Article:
Increasing Persistence of All Students in STEM

In order to recruit and enhance the persistence and success of all of our students in science and mathematics, Byrn Mawr College leverages aspects of three programs: the STEM Posse Program, the Q Project, and the Blended Learning Initiative.

The Posse Foundation is an organization that identifies high school students with extraordinary academic and leadership potential who may be overlooked by the traditional college selection process. The students are placed in supportive teams ("posses"), a practice that has been shown to increase the likelihood of college success. The college has hosted traditional posses since 2000, but since 2013, with support from the Howard Hughes Medical Institute (HHMI), has also hosted STEM Posses, comprising students who intend to major in science or math. In addition to the training and support provided by the Posse Foundation in their home cities, STEM Posse Scholars attend a pre-orientation immersion program at Bryn Mawr during the summer prior to their matriculation. This is followed by a number of supports and opportunities designed to promote success and persistence, including stipends for conducting research on-campus and competitive stipends for conducting research off-campus during the summer, and four years of mentorship (two years formal, two years informal) provided by a Bryn Mawr faculty member trained by the Posse Foundation.

One of the primary reasons that students of all kinds drop out of STEM majors is because they have difficulty with the requisite mathematics. To address this particular source of STEM attrition, our Q Project, supported by HHMI, sponsors two courses, Quan 10 and Quan 11, for students who intend to major in science but may need additional quantitative support. Quan 10 is an opt-in course for identified students involving faculty from the various science departments, using examples from their respective disciplines to provide context for the math. Having the same faculty who teach introductory science courses contribute to Quan 10, using practical examples from science disciplines, has helped to change student perception of the course from a remedial intervention to a real advantage for students interested in science. Quan 11 is another opt-in course involving faculty that is specifically geared toward preparing first-year STEM students for calculus.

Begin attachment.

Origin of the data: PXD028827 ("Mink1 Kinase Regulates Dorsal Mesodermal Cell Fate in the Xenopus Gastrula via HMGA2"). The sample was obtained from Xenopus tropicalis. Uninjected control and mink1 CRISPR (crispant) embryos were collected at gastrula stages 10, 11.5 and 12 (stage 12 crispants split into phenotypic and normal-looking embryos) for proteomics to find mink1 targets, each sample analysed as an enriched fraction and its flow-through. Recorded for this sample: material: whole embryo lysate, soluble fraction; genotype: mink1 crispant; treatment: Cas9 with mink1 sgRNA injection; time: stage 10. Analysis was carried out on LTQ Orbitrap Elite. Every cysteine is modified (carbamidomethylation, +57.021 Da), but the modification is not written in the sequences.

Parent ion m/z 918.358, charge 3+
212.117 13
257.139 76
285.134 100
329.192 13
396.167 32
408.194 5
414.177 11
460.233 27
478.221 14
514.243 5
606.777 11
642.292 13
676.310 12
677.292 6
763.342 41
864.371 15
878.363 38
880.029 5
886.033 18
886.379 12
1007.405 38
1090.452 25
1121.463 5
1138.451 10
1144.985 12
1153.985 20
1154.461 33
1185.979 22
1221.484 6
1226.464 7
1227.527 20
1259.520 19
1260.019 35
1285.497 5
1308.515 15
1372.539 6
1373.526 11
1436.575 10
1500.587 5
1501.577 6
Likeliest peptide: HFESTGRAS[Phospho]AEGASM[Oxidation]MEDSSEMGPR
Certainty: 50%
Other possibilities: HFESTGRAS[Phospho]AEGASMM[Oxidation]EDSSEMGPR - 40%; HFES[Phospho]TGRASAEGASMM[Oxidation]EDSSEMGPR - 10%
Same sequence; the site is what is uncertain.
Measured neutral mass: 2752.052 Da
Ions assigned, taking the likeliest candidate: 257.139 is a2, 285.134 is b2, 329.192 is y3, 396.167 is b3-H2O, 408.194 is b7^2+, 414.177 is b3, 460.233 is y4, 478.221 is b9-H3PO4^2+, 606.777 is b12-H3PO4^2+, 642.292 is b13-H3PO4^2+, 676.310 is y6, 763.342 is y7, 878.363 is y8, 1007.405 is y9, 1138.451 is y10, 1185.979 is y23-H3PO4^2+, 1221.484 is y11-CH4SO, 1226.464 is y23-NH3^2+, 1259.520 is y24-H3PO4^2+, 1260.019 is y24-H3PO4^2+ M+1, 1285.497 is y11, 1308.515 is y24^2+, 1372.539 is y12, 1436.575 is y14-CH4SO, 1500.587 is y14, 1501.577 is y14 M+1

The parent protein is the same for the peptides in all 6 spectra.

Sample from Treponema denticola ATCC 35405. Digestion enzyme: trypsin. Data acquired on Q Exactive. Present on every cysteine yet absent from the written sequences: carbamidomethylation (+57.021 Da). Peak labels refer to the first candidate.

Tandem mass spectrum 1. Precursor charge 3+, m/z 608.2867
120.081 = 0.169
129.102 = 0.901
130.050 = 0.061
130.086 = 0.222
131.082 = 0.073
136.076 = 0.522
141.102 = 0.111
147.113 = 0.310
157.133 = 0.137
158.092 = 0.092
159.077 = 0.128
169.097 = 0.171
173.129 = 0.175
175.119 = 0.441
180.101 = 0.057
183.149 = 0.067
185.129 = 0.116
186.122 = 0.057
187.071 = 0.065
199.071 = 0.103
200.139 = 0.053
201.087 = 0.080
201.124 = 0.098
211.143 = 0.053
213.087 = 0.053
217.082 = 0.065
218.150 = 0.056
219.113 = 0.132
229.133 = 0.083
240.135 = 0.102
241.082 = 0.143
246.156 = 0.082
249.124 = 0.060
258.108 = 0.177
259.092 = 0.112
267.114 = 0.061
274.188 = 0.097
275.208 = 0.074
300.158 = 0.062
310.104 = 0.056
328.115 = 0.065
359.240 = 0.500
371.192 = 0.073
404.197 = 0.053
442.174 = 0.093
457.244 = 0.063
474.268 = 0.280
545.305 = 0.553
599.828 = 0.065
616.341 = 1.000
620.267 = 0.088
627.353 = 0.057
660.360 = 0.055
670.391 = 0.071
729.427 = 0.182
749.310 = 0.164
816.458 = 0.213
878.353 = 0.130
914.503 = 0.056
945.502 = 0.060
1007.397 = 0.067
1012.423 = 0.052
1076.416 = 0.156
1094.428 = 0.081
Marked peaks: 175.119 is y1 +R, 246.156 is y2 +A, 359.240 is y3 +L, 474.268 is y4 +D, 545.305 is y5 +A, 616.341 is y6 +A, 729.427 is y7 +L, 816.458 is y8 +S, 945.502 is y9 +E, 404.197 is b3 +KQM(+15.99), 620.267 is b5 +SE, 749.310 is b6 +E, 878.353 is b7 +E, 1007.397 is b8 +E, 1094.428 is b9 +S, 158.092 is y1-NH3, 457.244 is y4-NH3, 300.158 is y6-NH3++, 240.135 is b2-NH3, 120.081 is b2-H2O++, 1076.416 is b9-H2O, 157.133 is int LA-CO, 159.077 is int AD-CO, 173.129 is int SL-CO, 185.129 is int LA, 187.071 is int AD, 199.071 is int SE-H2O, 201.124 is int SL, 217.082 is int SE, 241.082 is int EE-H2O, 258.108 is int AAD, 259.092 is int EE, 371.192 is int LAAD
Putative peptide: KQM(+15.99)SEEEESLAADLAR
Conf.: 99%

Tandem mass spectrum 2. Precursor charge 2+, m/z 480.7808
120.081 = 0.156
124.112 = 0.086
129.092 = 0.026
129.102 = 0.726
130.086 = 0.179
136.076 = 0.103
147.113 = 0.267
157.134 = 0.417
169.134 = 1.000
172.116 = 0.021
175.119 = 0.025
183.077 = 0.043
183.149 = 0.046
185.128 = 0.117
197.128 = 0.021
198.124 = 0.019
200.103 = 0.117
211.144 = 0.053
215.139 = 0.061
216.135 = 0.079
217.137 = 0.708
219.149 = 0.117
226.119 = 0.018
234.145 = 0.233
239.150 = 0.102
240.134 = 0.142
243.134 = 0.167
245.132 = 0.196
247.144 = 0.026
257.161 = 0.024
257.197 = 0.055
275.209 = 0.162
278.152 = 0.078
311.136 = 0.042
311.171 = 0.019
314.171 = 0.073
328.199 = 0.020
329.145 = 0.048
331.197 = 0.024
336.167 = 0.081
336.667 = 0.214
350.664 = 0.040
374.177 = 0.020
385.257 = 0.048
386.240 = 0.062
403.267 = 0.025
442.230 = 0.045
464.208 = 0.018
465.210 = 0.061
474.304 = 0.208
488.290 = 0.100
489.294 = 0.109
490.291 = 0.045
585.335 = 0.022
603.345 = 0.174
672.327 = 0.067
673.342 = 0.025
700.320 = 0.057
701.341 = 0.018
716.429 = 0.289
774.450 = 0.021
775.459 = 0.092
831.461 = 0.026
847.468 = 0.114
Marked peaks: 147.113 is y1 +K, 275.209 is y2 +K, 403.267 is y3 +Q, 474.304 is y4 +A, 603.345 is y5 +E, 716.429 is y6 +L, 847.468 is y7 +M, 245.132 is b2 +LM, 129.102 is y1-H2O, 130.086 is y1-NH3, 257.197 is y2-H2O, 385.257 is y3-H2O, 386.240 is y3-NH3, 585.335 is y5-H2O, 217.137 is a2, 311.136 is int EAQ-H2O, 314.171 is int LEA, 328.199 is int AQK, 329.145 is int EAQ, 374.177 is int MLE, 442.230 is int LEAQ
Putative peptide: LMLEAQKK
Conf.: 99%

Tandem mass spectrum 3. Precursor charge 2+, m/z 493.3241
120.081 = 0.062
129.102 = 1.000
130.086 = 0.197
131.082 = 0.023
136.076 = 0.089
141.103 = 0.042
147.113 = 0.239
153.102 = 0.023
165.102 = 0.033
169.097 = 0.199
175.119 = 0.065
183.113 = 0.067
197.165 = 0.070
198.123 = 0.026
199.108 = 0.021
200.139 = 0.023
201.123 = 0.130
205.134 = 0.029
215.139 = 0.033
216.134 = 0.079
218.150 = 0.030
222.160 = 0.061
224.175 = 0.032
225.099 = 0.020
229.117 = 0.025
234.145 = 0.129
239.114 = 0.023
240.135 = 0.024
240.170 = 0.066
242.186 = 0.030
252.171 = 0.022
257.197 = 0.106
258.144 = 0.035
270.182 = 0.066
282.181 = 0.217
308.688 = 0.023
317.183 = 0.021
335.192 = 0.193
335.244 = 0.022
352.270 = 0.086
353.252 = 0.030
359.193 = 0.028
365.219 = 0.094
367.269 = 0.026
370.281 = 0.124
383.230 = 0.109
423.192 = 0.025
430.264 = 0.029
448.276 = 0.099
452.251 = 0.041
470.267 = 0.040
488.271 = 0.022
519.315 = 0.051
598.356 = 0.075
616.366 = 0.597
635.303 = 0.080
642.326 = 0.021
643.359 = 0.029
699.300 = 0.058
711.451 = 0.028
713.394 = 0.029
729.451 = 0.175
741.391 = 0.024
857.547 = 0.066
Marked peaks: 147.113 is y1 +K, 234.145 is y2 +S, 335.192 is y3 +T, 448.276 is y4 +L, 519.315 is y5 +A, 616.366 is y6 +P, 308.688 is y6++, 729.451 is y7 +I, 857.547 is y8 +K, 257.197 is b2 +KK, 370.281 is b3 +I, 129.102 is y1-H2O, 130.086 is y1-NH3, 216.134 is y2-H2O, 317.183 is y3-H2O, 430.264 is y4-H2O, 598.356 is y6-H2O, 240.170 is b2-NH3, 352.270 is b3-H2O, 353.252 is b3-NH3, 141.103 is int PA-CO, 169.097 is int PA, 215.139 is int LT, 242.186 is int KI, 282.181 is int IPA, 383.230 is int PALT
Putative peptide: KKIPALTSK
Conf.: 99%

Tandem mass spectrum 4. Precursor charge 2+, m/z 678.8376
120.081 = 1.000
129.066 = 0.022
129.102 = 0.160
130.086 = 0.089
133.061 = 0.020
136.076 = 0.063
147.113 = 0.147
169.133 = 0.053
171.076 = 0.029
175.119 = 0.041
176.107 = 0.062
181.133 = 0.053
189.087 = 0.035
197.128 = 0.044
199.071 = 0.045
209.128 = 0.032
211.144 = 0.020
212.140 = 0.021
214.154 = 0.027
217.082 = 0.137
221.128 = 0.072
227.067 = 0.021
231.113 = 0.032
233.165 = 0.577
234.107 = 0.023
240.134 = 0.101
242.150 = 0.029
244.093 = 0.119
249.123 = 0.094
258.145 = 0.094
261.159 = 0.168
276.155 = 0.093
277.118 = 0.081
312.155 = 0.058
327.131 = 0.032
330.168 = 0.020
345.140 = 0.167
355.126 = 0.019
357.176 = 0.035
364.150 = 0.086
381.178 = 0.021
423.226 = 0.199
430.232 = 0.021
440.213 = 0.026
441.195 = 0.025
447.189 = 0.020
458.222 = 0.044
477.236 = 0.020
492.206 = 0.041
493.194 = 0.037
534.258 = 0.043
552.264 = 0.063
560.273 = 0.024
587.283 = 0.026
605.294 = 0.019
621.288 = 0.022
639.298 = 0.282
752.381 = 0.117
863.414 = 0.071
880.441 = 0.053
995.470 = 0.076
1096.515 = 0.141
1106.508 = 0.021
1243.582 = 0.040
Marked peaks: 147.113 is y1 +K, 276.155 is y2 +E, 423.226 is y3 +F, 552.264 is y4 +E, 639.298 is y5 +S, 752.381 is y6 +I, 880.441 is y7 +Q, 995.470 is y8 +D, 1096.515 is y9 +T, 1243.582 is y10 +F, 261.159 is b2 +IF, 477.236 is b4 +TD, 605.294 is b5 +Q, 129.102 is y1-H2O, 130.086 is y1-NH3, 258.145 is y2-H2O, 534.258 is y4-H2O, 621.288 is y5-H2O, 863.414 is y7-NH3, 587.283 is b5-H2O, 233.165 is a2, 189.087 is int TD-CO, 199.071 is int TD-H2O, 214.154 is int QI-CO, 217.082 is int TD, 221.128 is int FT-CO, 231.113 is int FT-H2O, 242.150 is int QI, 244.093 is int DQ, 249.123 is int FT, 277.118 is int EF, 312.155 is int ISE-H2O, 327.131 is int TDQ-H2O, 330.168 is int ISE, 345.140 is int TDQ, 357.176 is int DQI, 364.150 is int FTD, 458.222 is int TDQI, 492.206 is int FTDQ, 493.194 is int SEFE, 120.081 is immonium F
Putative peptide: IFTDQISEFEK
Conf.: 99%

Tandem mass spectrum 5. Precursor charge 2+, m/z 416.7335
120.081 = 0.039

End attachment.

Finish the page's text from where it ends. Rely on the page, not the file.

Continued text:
In conjunction with HHMI-supported activities, Bryn Mawr has additionally addressed quantitative and computational deficiencies among our students through the Blended Learning in the Liberal Arts Initiative. Early HHMI grants allowed Bryn Mawr to pioneer the adoption of the Internet as a teaching resource and the inclusion of computer applications into science and mathematics courses, at a time when the "World Wide Web" was still in the early stages of development. The current initiative took root in 2011, when Bryn Mawr embarked on an exploration of how a combination of online and in-class instruction could be used to improve student learning outcomes, while supporting the missions and cultures of small liberal arts colleges. Funded through EDUCAUSE's Next Generation Learning Challenges (NGLC) Program, the initial project focused on improving performance in historically difficult, entry-level science and math courses by incorporating use of online open-source courseware modules (Open Educational Resources) into traditional classroom-based versions of these courses. Results for the experimental blended biology, chemistry and geology gateway courses were particularly strong: our goal was to raise the completion with merit rate for these three courses from 83% to 90%, and we surpassed that benchmark with an average of 93.5% overall and 95.1% for low-income students in these courses. As part of the NGLC project, Bryn Mawr shared its findings and grant-funded resources—including technical support—with thirty-nine other liberal-arts colleges who were partners on the grant. Blended learning at Bryn Mawr has since grown to include two major initiatives.

The TIDES: Teaching to Increase Diversity and Equity in STEM initiative, launched by American Association of Colleges and Universities (AAC&U) through a grant from the Leona M. and Harry B. Helmsley Charitable Trust, is funding a Bryn Mawr project to develop a sequence of computational modules to foster physics majors' computational skills and deploy them as self-paced resources distributed across the curriculum. Bryn Mawr College is also the lead institution in a partnership with twelve liberal arts institutions on a $1.65M project funded by the First in the World (FITW) initiative of the Fund for Improving Post-Secondary Education (FIPSE) at the U.S. Department of Education. Entitled Just-In-Time, Blended Mathematics Fundamentals to Improve STEM Completion, the overall goal of the project is to increase the number of underrepresented, first-generation and low-income students earning STEM degrees by developing a blended, "just-in-time" approach to math fundamentals coaching that provides students with the support they need while taking introductory science courses. Since science curricula generally follow prescribed course sequences, the traditional remedy of requiring "remedial" math courses to address deficits in math preparation risks increasing a science major's time to degree by delaying the entry point for starting the introductory sequence.